This post is sponsored by Canada Deposit Insurance Corporation (CDIC). All views and opinions expressed represent my own.
Do you know what I like about starting a new year? It gives me an opportunity to organize areas of my life that I’ve been ignoring for a while, and review some things to see if I need to make any changes.
Case in point, the first few days of 2021 I cleaned my entire house (I even spent a few hours scraping my oven racks in the bathtub!), unfollowed a ton of social media accounts that didn’t inspire me or make me feel good about myself, and of course, I took a good look at my finances.
As you may know, since I love to talk about it, I’ve been tracking my spending and net worth every month for the past 4 years. I’ve got a really good system going for tracking my numbers, keeping myself accountable, and most importantly keeping things simple.
But, with that said, I realized it had actually been quite a long time since I looked at my cash flow framework (how all my accounts work together to move money in and out). And I realized that it was definitely time to make some updates and make sure that I was properly protected with CDIC deposit insurance.
Deposit protection may not even cross your mind when you’re looking at your finances or reorganizing your bank and investment accounts, but it should! CDIC deposit insurance is how we as Canadians can feel confident that our money is safe at the bank.
What Is CDIC Deposit Insurance?
The Canada Deposit Insurance Corporation (CDIC) protects eligible deposits at over 80 financial institutions throughout Canada. Coverage is up to a maximum of $100,000 in each of seven separately protected categories, so it’s important to ensure you don’t go over that maximum. And in case you’re wondering, that coverage includes protecting both your principal and any interest that accrues in your account.
What Does CDIC Deposit Insurance Cover?
So this is the really important part, and what you need to check when reviewing your own cash flow framework. CDIC deposit insurance doesn’t cover everything, and they made some big updates in the spring of 2020 you should be aware of as well.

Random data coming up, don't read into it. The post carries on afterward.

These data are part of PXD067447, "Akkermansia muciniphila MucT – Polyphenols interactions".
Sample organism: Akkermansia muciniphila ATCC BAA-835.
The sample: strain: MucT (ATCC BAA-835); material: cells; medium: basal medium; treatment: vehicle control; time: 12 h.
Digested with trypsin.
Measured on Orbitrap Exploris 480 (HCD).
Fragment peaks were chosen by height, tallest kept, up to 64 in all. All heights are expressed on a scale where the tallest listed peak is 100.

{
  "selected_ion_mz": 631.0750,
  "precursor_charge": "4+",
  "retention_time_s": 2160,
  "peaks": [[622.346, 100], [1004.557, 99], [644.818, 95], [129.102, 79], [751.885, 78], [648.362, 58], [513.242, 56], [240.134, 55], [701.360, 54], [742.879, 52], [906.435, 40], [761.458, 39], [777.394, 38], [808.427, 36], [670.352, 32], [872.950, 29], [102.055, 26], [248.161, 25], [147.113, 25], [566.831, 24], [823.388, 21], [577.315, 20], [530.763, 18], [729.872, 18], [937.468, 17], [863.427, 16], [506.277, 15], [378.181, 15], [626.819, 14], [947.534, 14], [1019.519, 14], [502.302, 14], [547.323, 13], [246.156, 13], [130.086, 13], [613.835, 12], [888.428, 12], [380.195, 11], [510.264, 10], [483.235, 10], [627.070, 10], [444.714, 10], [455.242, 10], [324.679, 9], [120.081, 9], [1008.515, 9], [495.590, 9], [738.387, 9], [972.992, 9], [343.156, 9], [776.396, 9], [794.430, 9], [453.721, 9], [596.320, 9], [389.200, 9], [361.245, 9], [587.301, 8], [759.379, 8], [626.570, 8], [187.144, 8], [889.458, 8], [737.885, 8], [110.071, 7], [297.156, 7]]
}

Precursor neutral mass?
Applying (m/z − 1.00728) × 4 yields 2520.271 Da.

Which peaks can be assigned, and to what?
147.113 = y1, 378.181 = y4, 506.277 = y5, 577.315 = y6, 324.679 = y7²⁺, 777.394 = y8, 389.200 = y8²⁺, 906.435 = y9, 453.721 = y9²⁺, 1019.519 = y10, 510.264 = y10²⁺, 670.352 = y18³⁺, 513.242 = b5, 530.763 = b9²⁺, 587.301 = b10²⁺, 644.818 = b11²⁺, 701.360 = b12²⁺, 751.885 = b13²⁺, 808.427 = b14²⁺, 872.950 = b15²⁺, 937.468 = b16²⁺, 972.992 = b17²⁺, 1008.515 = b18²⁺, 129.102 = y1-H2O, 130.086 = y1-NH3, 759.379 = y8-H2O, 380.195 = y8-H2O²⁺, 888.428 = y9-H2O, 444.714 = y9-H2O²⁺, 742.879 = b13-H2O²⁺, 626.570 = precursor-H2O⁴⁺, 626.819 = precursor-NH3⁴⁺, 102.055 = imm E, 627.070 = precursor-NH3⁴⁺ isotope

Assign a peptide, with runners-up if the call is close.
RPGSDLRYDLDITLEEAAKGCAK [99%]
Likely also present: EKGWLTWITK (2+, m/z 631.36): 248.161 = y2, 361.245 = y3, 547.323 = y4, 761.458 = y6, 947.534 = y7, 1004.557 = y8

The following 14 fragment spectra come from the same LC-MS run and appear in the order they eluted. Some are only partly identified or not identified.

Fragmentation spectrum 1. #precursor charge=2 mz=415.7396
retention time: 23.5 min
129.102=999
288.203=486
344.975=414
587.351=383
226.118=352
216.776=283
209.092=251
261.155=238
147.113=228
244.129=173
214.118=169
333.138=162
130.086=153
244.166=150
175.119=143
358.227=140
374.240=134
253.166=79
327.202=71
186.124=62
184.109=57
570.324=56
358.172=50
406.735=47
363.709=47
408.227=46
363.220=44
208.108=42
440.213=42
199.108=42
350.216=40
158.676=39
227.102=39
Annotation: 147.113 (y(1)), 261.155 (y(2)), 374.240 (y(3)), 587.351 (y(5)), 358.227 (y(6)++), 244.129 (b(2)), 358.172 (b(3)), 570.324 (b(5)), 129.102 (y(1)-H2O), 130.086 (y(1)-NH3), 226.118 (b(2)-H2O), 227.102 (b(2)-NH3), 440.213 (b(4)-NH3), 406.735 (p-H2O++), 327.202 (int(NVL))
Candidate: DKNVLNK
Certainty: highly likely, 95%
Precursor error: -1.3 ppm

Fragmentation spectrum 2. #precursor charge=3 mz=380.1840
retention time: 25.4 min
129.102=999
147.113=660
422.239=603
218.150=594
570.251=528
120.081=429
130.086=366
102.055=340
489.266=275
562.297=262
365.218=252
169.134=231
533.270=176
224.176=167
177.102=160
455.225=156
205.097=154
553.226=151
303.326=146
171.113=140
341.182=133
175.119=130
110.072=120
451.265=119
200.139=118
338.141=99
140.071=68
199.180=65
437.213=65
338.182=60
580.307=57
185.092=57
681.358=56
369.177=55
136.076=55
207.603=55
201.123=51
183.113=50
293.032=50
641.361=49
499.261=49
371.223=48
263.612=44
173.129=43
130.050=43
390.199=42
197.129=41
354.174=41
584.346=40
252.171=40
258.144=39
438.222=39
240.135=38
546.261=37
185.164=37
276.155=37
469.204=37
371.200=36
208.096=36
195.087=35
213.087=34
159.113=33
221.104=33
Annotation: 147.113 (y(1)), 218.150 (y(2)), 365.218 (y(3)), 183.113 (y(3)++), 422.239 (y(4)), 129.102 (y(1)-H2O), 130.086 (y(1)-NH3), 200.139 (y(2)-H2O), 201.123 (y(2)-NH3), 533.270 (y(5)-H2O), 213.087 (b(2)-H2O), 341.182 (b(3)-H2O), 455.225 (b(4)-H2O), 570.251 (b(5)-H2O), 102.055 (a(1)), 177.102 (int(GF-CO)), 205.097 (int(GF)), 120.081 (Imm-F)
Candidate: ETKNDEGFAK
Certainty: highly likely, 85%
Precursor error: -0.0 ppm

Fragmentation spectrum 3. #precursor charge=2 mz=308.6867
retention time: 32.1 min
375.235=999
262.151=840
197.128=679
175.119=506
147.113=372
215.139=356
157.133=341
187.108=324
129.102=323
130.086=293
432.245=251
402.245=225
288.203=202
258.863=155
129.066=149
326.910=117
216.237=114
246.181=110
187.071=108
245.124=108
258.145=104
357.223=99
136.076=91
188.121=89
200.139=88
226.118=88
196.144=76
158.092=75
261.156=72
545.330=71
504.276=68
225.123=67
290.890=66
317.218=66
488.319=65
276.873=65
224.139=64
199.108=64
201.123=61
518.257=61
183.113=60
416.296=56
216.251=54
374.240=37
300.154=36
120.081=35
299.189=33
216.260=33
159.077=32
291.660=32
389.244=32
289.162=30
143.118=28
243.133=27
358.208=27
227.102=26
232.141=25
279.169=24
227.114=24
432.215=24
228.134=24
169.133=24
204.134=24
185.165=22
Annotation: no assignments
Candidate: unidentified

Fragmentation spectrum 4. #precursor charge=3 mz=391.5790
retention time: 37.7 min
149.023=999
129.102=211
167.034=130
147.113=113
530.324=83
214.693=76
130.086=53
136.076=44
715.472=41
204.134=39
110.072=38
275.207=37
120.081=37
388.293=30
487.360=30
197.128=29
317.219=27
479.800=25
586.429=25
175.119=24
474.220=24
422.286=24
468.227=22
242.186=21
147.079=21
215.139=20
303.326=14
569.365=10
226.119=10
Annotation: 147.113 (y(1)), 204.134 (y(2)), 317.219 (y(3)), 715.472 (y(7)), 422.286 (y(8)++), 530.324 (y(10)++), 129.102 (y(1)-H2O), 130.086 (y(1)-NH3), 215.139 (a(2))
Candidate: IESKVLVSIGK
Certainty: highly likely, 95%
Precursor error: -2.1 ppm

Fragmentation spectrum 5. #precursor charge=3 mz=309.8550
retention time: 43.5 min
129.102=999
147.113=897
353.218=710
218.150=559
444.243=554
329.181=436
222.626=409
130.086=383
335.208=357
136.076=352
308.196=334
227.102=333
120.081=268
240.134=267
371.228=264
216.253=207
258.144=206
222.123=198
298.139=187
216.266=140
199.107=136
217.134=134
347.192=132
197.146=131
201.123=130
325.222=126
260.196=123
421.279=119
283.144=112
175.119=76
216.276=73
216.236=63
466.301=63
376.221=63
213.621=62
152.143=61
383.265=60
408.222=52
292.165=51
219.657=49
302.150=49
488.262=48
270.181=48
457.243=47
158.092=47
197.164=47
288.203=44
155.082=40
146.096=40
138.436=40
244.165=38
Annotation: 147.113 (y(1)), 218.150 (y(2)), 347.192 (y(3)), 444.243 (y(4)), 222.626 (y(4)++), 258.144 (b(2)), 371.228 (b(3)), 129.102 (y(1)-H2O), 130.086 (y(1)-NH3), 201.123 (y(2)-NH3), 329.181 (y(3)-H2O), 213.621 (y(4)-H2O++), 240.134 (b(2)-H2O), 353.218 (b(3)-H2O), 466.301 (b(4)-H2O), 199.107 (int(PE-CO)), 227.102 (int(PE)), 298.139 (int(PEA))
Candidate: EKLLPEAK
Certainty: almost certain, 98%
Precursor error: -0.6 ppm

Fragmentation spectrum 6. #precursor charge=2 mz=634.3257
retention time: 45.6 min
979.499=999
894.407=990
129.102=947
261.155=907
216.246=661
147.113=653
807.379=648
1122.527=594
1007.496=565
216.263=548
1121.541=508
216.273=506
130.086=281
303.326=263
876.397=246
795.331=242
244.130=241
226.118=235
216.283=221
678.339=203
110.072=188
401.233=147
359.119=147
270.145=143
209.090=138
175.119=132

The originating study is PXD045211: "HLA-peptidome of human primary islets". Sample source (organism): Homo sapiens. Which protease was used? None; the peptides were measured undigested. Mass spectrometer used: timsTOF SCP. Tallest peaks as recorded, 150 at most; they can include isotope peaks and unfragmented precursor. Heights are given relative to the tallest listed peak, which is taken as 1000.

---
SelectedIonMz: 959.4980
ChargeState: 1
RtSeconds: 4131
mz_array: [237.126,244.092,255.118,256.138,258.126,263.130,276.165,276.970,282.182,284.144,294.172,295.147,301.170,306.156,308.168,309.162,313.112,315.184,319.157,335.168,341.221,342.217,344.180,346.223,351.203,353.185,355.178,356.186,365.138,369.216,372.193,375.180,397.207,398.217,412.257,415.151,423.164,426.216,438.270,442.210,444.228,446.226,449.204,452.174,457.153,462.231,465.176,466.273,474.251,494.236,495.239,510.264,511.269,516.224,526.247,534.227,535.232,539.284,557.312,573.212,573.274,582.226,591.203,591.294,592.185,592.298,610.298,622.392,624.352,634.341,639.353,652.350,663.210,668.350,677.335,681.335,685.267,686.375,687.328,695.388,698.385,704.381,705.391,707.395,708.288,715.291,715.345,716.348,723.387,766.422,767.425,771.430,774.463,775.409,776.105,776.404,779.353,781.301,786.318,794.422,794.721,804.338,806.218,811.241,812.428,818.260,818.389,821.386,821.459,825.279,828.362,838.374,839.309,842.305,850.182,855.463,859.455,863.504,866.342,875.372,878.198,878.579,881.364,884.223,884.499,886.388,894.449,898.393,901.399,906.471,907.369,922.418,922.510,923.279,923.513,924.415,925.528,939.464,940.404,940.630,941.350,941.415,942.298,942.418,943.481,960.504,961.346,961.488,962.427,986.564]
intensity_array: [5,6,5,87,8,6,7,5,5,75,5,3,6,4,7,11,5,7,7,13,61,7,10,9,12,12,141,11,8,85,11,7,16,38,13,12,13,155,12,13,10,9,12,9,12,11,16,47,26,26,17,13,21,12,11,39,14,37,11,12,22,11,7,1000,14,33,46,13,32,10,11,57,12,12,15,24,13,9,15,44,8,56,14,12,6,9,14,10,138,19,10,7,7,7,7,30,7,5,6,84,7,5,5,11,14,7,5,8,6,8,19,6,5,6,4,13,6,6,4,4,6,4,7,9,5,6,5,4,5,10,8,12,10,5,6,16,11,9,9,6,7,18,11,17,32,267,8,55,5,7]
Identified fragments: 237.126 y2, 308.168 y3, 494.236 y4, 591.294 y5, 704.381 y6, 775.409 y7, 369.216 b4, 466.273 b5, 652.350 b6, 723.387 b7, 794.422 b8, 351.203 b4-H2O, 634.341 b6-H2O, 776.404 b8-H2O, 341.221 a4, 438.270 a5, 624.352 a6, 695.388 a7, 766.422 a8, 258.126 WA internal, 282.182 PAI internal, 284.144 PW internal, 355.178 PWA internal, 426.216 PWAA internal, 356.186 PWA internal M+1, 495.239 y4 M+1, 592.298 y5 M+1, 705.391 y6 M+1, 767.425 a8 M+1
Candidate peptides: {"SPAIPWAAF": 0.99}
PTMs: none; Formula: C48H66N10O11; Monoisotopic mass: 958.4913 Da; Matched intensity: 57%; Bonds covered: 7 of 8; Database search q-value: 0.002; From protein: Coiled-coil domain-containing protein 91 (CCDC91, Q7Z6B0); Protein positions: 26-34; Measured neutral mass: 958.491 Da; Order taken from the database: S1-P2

So, what is covered?
- Savings accounts
- Chequing accounts
- Term deposits (there are no limits on terms anymore, previously it didn’t cover term deposits with terms greater than 5 years)
- Cheques certified by CDIC members
- Foreign currency deposits like U.S. dollars (this is new, foreign currency never used to be covered)
What Does CDIC Deposit Insurance Not Cover?
That all seems fairly straight-forward, so let’s move onto what isn’t covered.
- Mutual funds (including money market funds), stocks and bonds
- Digital and cryptocurrencies
- Treasury bills and bankers’ acceptances
- Principal protected notes that are traded
- Debentures issued by banks, governments or corporations
- Deposits with receipts payable to bearer (rather than to a named person)
- Deposits held at financial institutions that are not CDIC members
- Travelers’ cheques (this used to be covered, however, coverage ceased as of April 2020)
Example of How to Determine What Is & Isn’t Covered
Now that you know what is and isn’t covered, I suggest you take a good look at all of your accounts and see what is and isn’t covered.
For example, let’s pretend this is your cash flow framework.As you can see, you’ve got a chequing account and six savings accounts with nothing but cash in them. You’ve also got two RRSP accounts, one that holds stocks, one that holds GICs. And lastly, you’ve got a TFSA that has a portfolio of ETFs in it.
Can you quickly figure out what accounts are covered by CDIC deposit insurance?